Mind The Gap - Builders Risk, General Liability And Workers Compensation Coverage Are Indispensable When Managing The Risks Of A Construction Project But Beware Of The Gaps!

Author:Mr Kevin Connolly and Robert M. Horkovich
Profession:Anderson Kill & Olick, P.C.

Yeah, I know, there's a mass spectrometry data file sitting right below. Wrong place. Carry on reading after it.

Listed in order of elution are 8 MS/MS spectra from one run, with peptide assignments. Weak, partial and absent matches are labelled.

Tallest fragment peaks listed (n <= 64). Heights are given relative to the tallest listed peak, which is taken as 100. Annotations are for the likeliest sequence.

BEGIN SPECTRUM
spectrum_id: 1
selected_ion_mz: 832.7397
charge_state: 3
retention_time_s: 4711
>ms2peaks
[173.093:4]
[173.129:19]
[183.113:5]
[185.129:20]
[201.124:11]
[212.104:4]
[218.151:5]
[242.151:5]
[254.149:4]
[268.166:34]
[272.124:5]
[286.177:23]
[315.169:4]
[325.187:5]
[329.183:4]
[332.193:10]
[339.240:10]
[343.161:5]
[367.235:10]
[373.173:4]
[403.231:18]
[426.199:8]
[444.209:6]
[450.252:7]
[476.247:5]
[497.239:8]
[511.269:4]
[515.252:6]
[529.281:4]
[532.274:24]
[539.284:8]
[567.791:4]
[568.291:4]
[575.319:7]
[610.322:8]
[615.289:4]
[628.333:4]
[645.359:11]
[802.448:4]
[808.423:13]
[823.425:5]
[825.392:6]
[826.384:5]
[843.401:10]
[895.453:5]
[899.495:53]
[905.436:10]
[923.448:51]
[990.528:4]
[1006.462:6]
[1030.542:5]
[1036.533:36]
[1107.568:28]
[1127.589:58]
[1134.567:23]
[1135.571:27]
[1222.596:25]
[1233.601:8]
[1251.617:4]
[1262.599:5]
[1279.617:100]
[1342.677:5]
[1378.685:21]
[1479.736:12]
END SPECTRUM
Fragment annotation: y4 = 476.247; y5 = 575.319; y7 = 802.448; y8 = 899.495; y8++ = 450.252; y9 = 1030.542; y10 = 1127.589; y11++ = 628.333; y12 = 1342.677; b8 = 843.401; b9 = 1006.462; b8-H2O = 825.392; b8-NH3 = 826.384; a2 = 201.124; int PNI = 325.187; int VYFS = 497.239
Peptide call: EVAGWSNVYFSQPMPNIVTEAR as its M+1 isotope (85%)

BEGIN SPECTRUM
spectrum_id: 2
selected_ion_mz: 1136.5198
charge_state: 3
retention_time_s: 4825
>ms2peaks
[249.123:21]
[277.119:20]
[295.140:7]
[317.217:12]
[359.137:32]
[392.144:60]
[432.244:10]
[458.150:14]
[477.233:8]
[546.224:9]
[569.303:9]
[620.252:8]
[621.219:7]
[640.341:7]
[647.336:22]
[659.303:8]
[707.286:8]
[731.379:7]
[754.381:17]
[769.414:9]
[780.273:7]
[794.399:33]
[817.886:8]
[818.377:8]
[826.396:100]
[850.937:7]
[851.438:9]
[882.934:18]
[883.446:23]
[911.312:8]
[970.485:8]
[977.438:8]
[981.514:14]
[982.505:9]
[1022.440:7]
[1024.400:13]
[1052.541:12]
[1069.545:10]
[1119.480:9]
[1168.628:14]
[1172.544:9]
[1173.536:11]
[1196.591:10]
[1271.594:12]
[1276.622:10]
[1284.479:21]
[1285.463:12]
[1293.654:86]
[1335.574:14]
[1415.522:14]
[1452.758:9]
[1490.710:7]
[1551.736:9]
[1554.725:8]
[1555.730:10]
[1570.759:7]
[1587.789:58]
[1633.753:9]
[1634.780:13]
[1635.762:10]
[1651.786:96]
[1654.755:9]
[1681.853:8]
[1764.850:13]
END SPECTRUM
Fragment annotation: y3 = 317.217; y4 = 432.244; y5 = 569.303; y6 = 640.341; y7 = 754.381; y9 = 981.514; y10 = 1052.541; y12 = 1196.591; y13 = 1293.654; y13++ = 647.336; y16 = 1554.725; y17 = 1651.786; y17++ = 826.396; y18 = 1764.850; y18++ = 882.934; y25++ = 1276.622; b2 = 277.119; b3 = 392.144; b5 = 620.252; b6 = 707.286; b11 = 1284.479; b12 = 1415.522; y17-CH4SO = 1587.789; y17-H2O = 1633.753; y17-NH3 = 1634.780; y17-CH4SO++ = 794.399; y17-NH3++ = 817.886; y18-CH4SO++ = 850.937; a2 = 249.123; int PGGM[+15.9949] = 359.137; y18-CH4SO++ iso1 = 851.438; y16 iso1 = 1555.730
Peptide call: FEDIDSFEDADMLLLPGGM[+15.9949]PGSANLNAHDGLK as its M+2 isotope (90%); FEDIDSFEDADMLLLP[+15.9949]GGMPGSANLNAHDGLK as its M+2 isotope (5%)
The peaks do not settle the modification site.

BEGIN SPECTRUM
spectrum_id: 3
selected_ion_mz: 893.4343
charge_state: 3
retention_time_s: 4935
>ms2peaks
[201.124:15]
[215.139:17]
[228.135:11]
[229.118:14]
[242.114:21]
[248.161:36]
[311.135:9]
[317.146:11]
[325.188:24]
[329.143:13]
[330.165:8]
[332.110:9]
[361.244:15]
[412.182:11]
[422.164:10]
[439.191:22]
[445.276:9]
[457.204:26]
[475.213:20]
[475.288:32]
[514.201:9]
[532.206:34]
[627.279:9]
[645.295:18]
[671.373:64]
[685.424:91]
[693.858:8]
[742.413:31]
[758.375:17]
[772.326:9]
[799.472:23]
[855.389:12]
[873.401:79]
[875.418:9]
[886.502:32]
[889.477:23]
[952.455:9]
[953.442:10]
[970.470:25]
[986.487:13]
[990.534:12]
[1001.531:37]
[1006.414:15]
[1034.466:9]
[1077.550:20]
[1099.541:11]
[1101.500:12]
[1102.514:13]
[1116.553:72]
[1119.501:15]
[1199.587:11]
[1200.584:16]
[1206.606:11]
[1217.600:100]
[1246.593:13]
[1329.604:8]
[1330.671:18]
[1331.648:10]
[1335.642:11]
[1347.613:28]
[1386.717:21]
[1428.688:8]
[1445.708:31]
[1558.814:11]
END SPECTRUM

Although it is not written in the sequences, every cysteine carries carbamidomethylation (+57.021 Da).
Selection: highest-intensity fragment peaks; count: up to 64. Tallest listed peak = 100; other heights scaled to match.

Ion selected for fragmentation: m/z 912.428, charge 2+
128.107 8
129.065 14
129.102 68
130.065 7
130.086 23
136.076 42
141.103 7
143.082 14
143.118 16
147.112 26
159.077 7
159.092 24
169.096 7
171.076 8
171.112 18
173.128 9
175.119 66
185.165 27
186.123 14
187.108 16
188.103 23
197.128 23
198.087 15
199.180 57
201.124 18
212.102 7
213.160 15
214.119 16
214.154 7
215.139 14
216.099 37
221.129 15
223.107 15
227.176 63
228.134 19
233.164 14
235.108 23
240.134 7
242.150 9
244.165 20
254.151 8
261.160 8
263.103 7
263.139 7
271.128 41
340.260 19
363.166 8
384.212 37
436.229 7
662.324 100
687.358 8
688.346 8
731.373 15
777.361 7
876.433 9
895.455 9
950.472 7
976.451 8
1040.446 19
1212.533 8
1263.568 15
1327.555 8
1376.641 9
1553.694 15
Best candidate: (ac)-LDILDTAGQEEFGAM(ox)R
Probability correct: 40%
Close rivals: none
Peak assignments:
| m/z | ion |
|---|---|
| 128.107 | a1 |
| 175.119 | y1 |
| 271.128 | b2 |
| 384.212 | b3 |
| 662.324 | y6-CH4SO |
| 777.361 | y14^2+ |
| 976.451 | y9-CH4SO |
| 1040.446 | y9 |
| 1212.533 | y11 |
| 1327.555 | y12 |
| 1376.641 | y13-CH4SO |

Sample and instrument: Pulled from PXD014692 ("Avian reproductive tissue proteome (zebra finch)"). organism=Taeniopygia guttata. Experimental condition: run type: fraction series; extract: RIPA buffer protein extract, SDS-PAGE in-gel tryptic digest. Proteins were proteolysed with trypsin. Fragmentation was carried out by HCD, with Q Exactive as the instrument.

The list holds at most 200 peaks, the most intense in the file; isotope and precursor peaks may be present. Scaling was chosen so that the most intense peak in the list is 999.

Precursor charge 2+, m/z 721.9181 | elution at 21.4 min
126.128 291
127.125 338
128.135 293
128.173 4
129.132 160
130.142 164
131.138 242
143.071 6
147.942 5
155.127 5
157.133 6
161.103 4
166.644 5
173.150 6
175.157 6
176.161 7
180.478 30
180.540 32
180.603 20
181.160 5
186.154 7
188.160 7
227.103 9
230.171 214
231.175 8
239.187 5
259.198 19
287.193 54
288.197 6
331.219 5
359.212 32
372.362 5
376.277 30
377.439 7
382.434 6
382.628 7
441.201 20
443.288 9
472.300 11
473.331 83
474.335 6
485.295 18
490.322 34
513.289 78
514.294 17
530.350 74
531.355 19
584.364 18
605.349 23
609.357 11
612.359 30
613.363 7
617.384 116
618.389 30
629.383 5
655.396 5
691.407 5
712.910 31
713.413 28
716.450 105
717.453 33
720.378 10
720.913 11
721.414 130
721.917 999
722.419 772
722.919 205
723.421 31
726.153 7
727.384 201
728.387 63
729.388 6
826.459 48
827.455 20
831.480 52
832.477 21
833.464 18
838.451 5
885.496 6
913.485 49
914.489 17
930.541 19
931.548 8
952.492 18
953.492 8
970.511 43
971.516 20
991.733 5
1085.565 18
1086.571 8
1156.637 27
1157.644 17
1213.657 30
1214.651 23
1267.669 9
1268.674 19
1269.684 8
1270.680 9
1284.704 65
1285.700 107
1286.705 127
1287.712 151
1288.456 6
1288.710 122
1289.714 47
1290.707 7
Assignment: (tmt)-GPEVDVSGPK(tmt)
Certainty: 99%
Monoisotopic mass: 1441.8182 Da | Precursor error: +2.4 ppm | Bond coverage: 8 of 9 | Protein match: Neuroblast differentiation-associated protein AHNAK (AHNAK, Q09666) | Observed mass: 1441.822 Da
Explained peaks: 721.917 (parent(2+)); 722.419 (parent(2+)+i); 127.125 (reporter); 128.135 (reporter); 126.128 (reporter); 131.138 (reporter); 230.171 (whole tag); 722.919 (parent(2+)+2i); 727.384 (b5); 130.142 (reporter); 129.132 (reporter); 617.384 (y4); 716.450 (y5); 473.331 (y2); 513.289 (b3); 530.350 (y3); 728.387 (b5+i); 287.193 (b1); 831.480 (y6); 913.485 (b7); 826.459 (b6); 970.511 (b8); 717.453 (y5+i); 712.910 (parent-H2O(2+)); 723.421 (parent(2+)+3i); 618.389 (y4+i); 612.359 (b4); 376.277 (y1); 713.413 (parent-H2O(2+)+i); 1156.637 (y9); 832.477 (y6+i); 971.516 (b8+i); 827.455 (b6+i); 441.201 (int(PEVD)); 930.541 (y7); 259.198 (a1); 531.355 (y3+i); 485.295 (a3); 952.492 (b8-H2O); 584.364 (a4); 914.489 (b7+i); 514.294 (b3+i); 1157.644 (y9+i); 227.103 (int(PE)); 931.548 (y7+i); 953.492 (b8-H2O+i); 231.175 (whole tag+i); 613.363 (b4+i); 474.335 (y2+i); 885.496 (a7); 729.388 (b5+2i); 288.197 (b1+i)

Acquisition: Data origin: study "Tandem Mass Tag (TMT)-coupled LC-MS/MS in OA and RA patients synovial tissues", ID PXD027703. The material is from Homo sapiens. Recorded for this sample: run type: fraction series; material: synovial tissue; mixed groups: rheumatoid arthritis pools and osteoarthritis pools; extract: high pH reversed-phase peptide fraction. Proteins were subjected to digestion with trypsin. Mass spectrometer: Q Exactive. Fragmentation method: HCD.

Originally published from Risk Management, October 2009 issue issue, page 60. Copyright 2009 Risk and Insurance Management Society, Inc. All Rights Reserved. www.rmmagazine.com Builders risk, general liability and workers compensation coverage are indispensable when managing the risks of a construction project. One set of exposures that sometimes goes unrecognized, however, is the risk of moving materials and equipment from a remote location, such as a factory or port, to the site and incorporating them into the work. Sometimes, these exposures are covered by the builders risk insurance, and sometimes not. The gaps result from a variety of sources. Commercial property forms of insurance do not cover materials and equipment until they arrive at (or close to) the site. Inland marine forms are usually more generous, but it is not often available for interior projects. Insurance policies that address these exposures are generally inland marine floaters, and include transit, storage and installation floaters. The term "installation floater" is sometimes used as a label for transit coverage that is built into a builders risk policy, and the frequency of that usage leads to confusion about what coverage applies and under which policies. It is not unusual to encounter a so-called "installation floater" in which coverage ceases upon arrival of the shipment at the worksite. The risk of loss during the actual installation of the equipment might not be found in every installation floater. From the time that a shipment of goods leaves the seller's facility, the risk of loss is almost always allocated to the purchaser, regardless of when title to the goods is transferred. If the purchaser does not take steps to procure floater coverage at that point, there might not be any first party coverage on the shipment until it arrives as the construction site. Common carriers owe an elevated duty of care, and most claims for lost, damaged or misdelivered goods are honored, but "most" is not the same as "all," and a claim under a liability policy—even one as broad as a carrier's legal liability policy—is never as simple as a first party claim. If the purchaser's sole concern is the transit risk, then insurance coverage can be put in place by calling for the contract to contain a "CIF" term. This means that the invoice price includes the cost of the goods, freight to the destination and inland marine insurance covering the goods while in transit. If the job site is unable to...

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